The Science of Art – Making Colour, The National Gallery

The Sainsbury Wing is looking different. The walls are almost black and there are backlit photographs of vibrant explosions and placards with neon lettering. Is this the right place? Have I accidently come to the Science Museum? For an art show, there are a lot of mineral samples in cabinets and apothecary’s mounds of colourful powders. This is not South Kensington, but for its summer show, the National Gallery has turned to science or, more accurately, chemistry.  Making Colour, which runs until 7 September, is about just that, and in a collaboration between curators and the gallery’s science department, who have been given a rare pass out of their labs and into the exhibition space, the gallery’s paintings are being taken back to their elements. If the curators had to dust off their GCSE chemistry while putting together this display, so will you, with rocks and minerals (remember, they are different) and old friends from the periodic table, cropping up throughout the exhibition.

Natural System of Colours, Moses Harris (1769/1776), © Royal Academy of Arts, London

Natural System of Colours, Moses Harris (1769/1776), © Royal Academy of Arts, London

The show has been arranged anti-clockwise around the colour wheel, from blue to purple. A bonus room at the end looks at gold and silver which, with no place on the spectrum of white light, are not strictly colours; but try telling that to an International Gothic or Renaissance painter. It was Isaac Newton who devised the first colour wheel in the 1660s, although his circle was not that colourful, and so it is a later version by Moses Harris which the National Gallery has used to demonstrate the concept. Continue reading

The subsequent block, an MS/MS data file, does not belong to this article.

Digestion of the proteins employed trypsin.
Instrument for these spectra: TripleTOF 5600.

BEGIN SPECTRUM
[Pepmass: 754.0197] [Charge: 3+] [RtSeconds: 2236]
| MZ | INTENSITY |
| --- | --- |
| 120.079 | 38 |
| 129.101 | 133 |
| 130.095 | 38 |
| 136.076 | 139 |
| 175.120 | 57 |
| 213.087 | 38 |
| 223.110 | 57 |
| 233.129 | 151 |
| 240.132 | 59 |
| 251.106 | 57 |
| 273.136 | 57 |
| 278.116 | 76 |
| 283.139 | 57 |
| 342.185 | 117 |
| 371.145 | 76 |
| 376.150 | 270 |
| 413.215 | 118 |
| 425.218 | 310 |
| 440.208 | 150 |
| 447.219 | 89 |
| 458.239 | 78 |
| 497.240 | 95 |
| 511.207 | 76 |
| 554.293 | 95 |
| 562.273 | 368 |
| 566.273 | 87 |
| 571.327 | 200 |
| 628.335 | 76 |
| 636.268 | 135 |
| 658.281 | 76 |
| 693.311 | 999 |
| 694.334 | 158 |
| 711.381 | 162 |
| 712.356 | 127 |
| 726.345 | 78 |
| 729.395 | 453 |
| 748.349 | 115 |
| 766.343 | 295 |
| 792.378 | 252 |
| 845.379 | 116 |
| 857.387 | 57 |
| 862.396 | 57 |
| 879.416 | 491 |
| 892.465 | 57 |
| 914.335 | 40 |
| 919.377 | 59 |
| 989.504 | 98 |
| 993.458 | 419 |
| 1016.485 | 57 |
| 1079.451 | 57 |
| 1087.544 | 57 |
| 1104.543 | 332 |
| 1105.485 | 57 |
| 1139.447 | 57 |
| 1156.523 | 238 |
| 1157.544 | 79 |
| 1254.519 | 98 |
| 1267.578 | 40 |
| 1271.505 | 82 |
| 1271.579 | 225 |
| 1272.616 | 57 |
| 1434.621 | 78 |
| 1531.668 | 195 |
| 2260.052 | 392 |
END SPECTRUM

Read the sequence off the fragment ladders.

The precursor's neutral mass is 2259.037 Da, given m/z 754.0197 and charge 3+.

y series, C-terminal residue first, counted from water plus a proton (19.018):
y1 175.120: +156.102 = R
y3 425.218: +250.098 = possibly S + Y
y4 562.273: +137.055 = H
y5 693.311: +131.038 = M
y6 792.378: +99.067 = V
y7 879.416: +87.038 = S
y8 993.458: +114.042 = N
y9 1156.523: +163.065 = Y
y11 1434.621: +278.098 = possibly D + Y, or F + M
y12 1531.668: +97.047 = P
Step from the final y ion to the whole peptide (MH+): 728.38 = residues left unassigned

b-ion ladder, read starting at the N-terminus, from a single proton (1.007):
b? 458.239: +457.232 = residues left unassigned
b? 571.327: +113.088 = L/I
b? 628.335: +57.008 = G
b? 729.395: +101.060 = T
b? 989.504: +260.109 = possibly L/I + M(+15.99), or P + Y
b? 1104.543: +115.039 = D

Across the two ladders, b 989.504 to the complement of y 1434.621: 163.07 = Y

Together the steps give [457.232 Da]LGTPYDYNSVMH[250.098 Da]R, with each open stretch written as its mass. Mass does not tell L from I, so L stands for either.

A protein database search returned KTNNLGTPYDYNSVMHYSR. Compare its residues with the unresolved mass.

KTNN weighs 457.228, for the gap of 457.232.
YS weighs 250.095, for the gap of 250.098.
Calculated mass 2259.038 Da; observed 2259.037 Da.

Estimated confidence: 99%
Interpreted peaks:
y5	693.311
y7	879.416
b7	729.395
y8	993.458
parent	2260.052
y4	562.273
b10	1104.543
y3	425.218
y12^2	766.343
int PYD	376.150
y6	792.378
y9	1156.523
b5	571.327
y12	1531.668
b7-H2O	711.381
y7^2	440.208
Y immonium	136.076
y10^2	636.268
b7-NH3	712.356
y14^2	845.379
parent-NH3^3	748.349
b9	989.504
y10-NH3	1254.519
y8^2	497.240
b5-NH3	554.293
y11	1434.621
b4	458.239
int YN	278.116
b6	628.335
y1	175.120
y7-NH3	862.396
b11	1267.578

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Strange Beauty: Masters of the German Renaissance – The National Gallery

A review of the National Gallery’s new exhibition, the critics’ mixed reactions and what the Victorians made of it all…

“Beauty, like supreme dominion

Is but supported by opinion”.

Benjamin Franklin (Poor Richard’s Almanack, 1741)

“What exactly makes a work of art beautiful?” asks the press blurb to the National Gallery’s latest show, Strange Beauty: Masters of the German Renaissance, which opened in the Sainsbury Wing on 19 February and runs until 11 May.  The gallery, I am afraid, does not at the end of the exhibition’s final room reveal the answer to this particular question.  Nor is this really the theme of the current show, which considers how and when the National Gallery built up its collection of German Renaissance pictures, as well as changing attitudes to these paintings over time.  The gallery would have been better off looking to David Hume, who in 1742 in his Essays, Moral and Political, wrote, “Beauty in things exists merely in the mind which contemplates them”, for this is the exhibition’s real point.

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Saint Catherine of Alexandria (1507), Raphael, The National Gallery
Picture: Wikimedia Commons (Public Domain)

The title of the show is closer to the mark and in the first room, where the raw emotions and juddering forms of Hans Baldung Grien’s The

The Trinity and Mystic Pietà (1512), Hans Baldung Grien, The National Gallery

The Trinity and Mystic Pietà (1512), Hans Baldung Grien, The National Gallery
Picture: Wikimedia Commons (Public Domain)

Trinity and Mystic Pieta (1512) hang next to the smooth sumptuousness of Raphael’s Saint Catherine of Alexandria (1507), it  becomes easier to understand the attitudes of many Victorians, who at least until the last quarter of the nineteenth century, found little to admire in German Renaissance art.  It is not that Baldung’s work is ugly by comparison to the Raphael.  Rather the beauty of the Trinity is less conspicuous: to find it, the viewer must work harder.

Today’s visitors may delight in seeing works by the big shots of the German Renaissance (your Holbeins, Dürers and Cranachs), as well as by the period’s other important artists (Hans Baldung Grien, Matthias Grünewald and Albrecht Altdorfer, for example).  But when the National Gallery was founded in 1824, its initial collection included no German paintings, and thirty years later, at the beginning of 1854, the gallery had acquired just three German works, two of which were, in all honesty, a bit Dutch.[1]

Continue reading